The splendid beaches at Wilsons Prom remain largely untouched and bushland hiking trails are thoughtfully laid out. In fact, with such little human-made interruption to the landscape, you really do get to enjoy nature at its finest. We’ll run through the top things to do at Wilsons Prom, as indicated on the map below. But be warned, they may just leave you wanting more.

Map of Wilsons Prom

Map of Wilsons Promontory National Park

Top 11 Hikes at Wilsons Prom

Below, we’ll go through the 11 best hikes to do in Wilsons Promontory National Park. You’ll certainly find a wonderful mix of coastal and bushland trails, as well as Wilsons Prom’s premier multi-day hike.

1. The Big Drift

  • Type: Out & Back
  • Distance: 4km
  • Time: 1 hour
  • Accumulated elevation gain: 100m
  • Difficulty: Grade 2
  • Trailhead: Stockyards Campground
  • Map: Wikiloc

All hikes in this guide are graded by the Australian Walking Track Grading System

The underrated attraction of Wilsons Prom. Wilsons Prom’s Big Drift is a huge inland sand dune and the walk to it is straightforward and signposted well. Once up on the dunes, the views across Wilsons Promontory are outstanding. But, it’s easy to get lost out there, so mark your path, or else don’t wander too far! Of course, the hardest part is the final ascent up onto the dunes. It’s steep and easy to lose your footing in the soft sand. It feels a little like walking the wrong way up an escalator. But stick with it, it’s not a far reach to the top.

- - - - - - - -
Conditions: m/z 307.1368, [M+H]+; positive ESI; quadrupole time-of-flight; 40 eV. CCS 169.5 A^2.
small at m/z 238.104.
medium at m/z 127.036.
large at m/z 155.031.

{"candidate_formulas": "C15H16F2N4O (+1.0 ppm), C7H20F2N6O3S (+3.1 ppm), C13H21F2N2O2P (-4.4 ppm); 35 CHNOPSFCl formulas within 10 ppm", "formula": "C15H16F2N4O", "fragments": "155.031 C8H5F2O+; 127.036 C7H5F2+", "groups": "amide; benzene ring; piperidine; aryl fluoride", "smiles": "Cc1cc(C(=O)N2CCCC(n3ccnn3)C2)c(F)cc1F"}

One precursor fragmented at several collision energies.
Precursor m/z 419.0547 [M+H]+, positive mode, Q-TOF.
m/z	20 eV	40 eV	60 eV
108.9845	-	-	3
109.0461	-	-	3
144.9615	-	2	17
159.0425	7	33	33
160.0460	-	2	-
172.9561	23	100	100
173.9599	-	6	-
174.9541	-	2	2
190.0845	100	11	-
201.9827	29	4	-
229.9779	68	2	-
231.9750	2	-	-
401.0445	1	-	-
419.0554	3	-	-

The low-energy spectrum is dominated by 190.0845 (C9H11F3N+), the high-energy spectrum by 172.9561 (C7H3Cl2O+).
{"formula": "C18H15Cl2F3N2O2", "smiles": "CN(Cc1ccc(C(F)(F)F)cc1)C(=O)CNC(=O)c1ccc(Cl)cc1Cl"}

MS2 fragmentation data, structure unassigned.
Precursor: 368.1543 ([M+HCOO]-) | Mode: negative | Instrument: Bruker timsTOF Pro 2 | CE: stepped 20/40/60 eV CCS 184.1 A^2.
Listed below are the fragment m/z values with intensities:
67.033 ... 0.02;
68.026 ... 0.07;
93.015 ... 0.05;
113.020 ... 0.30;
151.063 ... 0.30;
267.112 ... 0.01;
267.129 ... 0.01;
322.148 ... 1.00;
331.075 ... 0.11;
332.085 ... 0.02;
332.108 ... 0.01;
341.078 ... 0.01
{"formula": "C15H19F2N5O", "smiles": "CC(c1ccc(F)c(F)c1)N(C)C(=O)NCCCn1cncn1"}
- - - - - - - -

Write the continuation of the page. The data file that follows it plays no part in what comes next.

Photography is particularly good at sunrise and sunset. Indeed, at sundown, the golden sand glows brightly in the orange hues thrown from the sky. The ripples of the windblown dunes appear more prominent as deep shadows are cast where the light no longer hits. So, find a nice soft patch to sit on and watch as the sun eventually dips behind the coastal forest. A very beautiful spectacle. 

Read more: Big Drift Walk: The Epic Wilsons Prom Sand Dunes

Dan stands at the Big Drift in Wilsons Prom

2. Wilsons Prom Southern Circuit Hike

  • Type: Loop
  • Distance: 35km
  • Time: 8.5 hours
  • Accumulated elevation gain: 860m
  • Difficulty: Grade 4
  • Trailhead: Telegraph Saddle Car Park
  • Map: Wikiloc

A long hike worthy of the effort. Hiking the Wilsons Prom Southern Circuit is possibly the best walk in the entire national park. This outstanding multi-day trail usually takes 2–3 days to complete and includes camping at some of the most secluded and picturesque campsites in Wilsons Promontory. But, as Dan and I discovered, hiking the Wilsons Prom Southern Circuit is possible in a day. And what a day it was.